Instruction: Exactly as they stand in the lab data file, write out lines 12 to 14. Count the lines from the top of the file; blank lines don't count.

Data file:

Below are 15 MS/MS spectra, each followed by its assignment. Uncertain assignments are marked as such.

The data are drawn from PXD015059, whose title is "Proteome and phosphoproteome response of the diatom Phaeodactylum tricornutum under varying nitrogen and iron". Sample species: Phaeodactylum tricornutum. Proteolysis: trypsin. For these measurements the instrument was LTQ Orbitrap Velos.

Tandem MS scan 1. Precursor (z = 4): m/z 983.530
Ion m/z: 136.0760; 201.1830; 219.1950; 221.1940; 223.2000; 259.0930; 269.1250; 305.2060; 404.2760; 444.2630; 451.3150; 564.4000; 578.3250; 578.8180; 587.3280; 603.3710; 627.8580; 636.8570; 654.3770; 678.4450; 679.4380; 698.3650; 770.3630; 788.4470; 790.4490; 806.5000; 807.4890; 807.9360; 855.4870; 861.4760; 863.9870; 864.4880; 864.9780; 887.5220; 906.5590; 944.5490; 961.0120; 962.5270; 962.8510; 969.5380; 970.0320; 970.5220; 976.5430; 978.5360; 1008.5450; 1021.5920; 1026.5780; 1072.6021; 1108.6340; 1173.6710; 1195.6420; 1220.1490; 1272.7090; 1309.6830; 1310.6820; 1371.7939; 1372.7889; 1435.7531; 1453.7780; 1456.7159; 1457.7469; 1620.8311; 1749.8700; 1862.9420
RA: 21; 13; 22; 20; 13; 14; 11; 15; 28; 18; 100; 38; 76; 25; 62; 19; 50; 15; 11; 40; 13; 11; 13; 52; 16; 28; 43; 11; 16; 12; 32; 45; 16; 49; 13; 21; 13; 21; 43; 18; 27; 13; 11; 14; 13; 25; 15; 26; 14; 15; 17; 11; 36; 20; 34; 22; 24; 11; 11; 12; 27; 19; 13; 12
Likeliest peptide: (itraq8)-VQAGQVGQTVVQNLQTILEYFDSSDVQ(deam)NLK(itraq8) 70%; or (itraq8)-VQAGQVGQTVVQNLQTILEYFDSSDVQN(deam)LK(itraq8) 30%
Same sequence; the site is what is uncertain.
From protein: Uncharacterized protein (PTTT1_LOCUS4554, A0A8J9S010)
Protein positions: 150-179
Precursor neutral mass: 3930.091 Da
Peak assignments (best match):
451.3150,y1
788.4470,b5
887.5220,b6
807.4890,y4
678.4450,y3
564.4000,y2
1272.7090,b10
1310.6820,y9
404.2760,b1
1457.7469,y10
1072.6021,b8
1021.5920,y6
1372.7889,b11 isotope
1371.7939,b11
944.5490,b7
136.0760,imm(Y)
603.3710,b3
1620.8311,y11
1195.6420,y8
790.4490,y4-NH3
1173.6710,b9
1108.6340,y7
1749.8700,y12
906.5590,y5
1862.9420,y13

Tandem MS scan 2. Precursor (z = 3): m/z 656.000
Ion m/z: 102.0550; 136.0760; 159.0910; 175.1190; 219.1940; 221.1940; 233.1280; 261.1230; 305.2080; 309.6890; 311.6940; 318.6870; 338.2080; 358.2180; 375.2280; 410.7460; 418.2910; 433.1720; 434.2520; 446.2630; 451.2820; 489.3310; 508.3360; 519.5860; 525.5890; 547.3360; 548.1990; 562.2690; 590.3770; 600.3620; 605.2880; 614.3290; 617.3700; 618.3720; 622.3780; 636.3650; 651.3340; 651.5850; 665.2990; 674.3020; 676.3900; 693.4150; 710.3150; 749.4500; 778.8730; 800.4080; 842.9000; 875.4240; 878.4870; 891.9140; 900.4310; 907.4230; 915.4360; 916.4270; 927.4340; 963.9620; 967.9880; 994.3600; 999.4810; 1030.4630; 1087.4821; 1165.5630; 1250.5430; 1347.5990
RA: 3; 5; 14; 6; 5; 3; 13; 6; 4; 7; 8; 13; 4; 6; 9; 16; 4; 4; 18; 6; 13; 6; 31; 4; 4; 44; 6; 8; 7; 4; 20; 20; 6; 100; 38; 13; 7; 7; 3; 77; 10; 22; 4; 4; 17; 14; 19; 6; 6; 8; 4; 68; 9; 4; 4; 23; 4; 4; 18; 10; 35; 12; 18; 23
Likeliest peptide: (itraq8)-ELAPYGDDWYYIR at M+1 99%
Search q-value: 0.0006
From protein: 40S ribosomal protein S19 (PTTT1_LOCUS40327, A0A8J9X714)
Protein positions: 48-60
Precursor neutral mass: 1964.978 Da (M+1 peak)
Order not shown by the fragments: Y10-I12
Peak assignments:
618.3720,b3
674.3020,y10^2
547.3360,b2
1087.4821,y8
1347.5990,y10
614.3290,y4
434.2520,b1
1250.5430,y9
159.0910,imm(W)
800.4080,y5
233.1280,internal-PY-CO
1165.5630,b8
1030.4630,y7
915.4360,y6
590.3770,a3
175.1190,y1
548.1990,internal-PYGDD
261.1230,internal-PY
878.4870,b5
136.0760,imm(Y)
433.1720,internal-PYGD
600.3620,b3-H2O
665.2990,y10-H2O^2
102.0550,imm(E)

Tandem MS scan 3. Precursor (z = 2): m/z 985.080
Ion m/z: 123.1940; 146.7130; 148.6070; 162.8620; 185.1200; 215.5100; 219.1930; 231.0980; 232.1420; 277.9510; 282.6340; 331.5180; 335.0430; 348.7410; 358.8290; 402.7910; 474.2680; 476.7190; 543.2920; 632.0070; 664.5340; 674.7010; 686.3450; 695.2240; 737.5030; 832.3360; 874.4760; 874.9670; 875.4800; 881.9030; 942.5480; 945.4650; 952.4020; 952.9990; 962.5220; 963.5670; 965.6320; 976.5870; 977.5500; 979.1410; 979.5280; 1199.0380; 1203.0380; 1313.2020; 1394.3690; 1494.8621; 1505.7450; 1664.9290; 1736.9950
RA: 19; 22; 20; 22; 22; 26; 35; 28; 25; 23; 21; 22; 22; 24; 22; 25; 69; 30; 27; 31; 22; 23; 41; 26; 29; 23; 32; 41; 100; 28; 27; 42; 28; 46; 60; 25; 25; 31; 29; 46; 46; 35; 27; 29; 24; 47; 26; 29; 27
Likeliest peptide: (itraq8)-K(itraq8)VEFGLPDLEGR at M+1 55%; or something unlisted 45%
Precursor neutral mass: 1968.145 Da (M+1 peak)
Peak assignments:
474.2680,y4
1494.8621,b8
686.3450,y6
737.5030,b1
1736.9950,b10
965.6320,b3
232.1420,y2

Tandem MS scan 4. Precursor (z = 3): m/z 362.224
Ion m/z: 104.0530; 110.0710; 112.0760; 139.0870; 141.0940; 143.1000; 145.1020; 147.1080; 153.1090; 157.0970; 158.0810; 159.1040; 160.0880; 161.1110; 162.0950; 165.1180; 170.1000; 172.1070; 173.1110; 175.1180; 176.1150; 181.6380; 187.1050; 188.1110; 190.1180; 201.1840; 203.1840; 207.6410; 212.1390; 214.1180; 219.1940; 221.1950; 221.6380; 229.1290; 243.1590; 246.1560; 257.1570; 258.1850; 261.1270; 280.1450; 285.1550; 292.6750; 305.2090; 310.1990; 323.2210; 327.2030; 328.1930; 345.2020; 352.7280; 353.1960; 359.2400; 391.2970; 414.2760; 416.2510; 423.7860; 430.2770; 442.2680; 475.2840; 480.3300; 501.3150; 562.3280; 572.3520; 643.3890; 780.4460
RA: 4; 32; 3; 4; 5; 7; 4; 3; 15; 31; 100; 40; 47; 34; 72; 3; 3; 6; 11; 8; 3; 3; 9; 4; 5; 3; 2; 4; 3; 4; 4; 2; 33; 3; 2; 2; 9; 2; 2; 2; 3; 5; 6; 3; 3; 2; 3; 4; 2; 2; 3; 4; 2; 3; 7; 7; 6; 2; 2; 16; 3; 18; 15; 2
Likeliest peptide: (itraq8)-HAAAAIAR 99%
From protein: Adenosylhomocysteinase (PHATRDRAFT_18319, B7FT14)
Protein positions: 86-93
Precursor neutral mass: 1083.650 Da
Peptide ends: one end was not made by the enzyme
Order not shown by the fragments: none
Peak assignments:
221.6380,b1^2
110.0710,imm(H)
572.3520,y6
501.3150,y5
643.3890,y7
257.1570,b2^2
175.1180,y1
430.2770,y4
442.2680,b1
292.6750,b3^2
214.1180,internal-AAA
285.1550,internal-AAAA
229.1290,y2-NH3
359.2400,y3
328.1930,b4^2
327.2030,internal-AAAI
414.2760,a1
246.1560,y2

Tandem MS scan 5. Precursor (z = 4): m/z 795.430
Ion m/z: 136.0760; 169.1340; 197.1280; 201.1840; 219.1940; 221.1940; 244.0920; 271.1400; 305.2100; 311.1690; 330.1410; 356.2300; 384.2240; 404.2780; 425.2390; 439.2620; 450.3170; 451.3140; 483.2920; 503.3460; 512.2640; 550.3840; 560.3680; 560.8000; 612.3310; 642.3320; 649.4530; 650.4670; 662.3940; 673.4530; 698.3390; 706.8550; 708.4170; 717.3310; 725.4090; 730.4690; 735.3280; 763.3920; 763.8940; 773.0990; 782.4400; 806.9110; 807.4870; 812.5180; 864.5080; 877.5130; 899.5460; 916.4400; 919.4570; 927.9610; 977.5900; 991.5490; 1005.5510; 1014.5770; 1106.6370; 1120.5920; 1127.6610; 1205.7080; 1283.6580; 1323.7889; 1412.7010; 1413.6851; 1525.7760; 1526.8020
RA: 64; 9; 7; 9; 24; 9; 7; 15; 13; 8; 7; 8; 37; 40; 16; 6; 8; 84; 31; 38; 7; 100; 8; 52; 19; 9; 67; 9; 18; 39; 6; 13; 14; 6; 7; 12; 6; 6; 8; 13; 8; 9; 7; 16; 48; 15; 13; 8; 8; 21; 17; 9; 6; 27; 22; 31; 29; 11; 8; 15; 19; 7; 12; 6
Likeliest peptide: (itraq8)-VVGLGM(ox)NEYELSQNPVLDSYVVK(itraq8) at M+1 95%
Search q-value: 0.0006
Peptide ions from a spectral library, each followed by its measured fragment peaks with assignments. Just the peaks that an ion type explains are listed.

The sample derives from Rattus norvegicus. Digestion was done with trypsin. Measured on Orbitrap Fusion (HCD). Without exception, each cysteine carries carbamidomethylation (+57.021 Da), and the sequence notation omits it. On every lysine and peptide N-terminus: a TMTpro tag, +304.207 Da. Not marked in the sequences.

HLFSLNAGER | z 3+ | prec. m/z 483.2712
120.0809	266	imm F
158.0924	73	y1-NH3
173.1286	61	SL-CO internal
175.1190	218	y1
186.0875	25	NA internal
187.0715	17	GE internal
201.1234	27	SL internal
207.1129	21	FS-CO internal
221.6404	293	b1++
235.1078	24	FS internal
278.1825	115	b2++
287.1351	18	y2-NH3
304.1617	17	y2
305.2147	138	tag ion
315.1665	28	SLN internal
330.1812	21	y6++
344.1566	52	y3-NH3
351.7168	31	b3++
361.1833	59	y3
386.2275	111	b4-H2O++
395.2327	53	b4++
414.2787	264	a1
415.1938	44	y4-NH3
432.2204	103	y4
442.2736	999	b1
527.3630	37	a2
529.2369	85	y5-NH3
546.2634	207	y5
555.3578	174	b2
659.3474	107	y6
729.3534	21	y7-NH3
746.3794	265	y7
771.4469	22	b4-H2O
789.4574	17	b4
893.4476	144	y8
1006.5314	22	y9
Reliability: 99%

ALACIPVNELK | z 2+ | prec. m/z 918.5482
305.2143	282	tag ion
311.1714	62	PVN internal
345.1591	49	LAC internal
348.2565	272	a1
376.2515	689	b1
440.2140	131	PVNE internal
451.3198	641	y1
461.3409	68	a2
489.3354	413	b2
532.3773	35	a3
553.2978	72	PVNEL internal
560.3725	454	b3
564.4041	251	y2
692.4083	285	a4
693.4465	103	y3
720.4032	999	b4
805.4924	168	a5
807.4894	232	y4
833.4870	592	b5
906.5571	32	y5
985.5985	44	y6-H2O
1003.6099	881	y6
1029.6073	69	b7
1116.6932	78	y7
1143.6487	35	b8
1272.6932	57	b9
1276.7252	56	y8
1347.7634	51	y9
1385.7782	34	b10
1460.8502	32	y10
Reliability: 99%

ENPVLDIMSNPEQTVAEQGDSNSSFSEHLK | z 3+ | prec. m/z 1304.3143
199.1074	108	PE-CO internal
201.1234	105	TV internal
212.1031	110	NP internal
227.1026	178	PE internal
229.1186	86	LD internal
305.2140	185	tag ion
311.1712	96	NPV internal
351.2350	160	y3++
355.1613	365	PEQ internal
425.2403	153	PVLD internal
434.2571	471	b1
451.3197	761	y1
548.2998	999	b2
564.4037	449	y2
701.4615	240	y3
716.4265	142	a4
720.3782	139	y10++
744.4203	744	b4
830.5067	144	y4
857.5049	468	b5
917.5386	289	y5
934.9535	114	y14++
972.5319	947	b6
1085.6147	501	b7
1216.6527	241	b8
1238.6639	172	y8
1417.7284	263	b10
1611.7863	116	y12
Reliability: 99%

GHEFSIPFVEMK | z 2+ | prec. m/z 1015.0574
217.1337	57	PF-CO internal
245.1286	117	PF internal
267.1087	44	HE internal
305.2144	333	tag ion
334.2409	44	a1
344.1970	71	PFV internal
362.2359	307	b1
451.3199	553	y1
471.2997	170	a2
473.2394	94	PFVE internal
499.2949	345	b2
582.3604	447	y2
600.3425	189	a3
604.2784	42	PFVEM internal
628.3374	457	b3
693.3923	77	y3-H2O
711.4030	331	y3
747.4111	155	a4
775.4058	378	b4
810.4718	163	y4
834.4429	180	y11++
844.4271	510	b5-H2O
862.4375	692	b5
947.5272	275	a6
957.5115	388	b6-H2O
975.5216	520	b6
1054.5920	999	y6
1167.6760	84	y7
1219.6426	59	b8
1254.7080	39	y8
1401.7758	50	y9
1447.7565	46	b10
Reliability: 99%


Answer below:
451.3150,y1
788.4470,b5
887.5220,b6